If you're not using your dishwasher efficiently, you're wasting money, energy, and water. Business Insider shares the right ways for you to use the dishwasher.
In leaner times, plenty of households boycotted energy-sucking appliances like dishwashers and went back to basics: manual scrubbers, a bottle of detergent, and a lot of elbow grease.
But is all that extra effort really helping us save in the long run?
In short, the answer is no.
That theory might have held water a few mini industrial revolutions ago, but technology has simply become so advanced that what was once considered a costly convenience has become vastly more affordable.
In fact, research has shown hand-washing uses as much as 27 gallons of water and 2.5 kilowatt hours (kWh) of energy, compared with just four gallons of water and 1.5 kWh used by a hyperefficient dishwasher.
The key word, of course, is "hyperefficient." Upgrading your home appliances to any of today's energy-efficient models could be one of the wisest ways to cut back on utility bills, especially for larger households. According to the EPA, choosing an Energy Star-rated dishwasher could shave as much as $40 off your utility bills and save 5,000 gallons of water.
Here's how to use your dishwasher right:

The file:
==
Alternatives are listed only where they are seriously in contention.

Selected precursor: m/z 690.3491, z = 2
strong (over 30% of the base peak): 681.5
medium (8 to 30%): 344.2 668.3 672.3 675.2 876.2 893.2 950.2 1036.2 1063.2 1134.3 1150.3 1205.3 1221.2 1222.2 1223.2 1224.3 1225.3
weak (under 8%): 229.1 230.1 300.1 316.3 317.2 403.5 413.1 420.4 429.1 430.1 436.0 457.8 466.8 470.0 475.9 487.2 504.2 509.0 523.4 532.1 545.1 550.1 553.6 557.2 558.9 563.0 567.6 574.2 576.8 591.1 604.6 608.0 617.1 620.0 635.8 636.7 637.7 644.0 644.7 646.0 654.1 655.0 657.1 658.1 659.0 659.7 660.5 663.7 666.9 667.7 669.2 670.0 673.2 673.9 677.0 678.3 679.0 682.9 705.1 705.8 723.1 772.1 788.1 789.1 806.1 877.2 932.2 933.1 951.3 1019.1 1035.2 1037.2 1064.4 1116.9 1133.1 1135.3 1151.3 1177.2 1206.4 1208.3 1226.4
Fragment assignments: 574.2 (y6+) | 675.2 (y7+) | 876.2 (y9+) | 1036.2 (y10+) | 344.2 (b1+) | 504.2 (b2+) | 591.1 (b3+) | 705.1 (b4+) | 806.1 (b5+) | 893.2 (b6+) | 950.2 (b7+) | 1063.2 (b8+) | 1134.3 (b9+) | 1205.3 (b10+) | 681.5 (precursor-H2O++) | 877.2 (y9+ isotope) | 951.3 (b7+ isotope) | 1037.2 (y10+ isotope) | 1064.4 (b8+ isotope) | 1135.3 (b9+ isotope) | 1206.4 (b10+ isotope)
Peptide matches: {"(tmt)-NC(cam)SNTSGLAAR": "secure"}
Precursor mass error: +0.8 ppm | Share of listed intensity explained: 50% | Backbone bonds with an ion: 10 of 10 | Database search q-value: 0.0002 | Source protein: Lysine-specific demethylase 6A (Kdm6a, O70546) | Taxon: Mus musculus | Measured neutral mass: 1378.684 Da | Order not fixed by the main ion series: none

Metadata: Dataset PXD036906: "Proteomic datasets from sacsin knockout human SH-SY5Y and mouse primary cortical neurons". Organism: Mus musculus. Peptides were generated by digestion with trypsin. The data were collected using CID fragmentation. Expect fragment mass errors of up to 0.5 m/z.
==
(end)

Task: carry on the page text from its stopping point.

Never run a partial load. Fill that sucker to the max and only use those "intense" cycle settings if you really need them. They'll use far more energy and water than the normal settings.
Shop for soap wisely. Dishwasher detergents can contain harmful phosphates — chemicals that seep into the water system and hurt aquatic life after they've made their rounds in wastewater treatment plants. Search for phosphate-free brands (they shouldn't be hard to find, as many states have banned them from detergents anyway).
Read on for more.
Don’t prerinse. Moms everywhere are probably balking at this, but if your dishwasher's modern enough, the chances are high that it can handle that bit of gunk. "Scraping the plate clean right after eating instead can save up to 20 gallons of water per load," says Money Talks News' Brandon Ballenger.
Air-dry. Here's a great tip on cutting energy costs even further — open the door after the cycle's finished and let the dishes air-dry right in the rack.
Check out these smart Business Insider stories: